4) the number of languages might be higher. For our customers it's common to have more than 20 languages.

That usually results in requirements like:

a) the translation part needs to be part of the larger "content creation workflow", which includes a review of the original version as well as the translated version.
b) it's common that the original version changes will being in translation. Depending on the content, it might be ok to release a outdated version to production or not. Critical content might need to be correct and up to date all the time. Non critical content can be outdated. Better outdated than not available.
c) a dashboard is needed to see all modified content that needs translation, all content "in translation", translation that need to be reviewed and imported.
d) You usually don't want to send every single change to the translation system immediately. It's much cheaper to queue up a number of smaller changes until and translate them at once.



Using git as a cornerstone of a "workflow" sounds good. You want to keep the documentation close to the source and build the documentation during the build process. It might be possible to use git best practices for certain parts of the workflow (feature branches, pull requests + approval for reviews, merging).

XLIFF (http://en.wikipedia.org/wiki/XLIFF) might be a good alternative to gettext/po. Version 2.0 has some great enhancements. Most translation tools already support XLIFF. The Okapi framework provides a library and an  open source toolstack that help translators (http://okapi.opentag.com/). Commercial tools support XLIFF as well. I'm not a translation expert but it seems to be more suitable for longer documents/books than gettext.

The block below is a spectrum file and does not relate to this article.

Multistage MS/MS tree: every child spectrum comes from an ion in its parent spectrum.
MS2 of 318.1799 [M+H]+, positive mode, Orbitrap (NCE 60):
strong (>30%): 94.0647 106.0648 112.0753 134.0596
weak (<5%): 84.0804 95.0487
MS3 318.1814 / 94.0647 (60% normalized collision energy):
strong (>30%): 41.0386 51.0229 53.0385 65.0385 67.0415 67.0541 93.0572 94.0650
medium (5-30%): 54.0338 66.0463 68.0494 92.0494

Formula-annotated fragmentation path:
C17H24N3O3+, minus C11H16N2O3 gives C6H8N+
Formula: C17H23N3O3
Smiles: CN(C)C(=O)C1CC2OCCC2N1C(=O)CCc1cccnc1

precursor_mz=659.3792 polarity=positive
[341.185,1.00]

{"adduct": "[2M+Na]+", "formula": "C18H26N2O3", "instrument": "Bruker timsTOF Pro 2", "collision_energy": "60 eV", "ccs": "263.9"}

Christoph


If you reply to this email, your message will be added to the discussion below:
http://discuss.asciidoctor.org/Best-practice-Translation-of-Asciidoctor-documents-tp2309p2325.html
To start a new topic under Asciidoctor :: Discussion, email [hidden email]
To unsubscribe from Asciidoctor :: Discussion, click here.
NAML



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Re: Best practice: Translation of Asciidoctor documents

cfeddersen
Hi Dan,


I agree that nobody wants to edit XML and I think nobody does have to.
I thought about XLIFF just as an intermediate format that helps translators. It would allow them to use their tool of choice to do the translation. I haven't found any information on the Weld website how their translation processes looks like, but my guess is that they use DocBook as an intermediate format because it's supported by many translation tools.

As I said we use a professional translation agency. They don't know Asciidoctor and their first reaction was: What's syntax/formatting and what's the content we need to translate. They just want to have a formatted version of the source language (a pdf for example) to get an idea how the end result will look like. For translation, they just want unformatted content. Professional translation tools provide that for standard formats like XLIFF and DocBook. They will hide all formatting from the editor.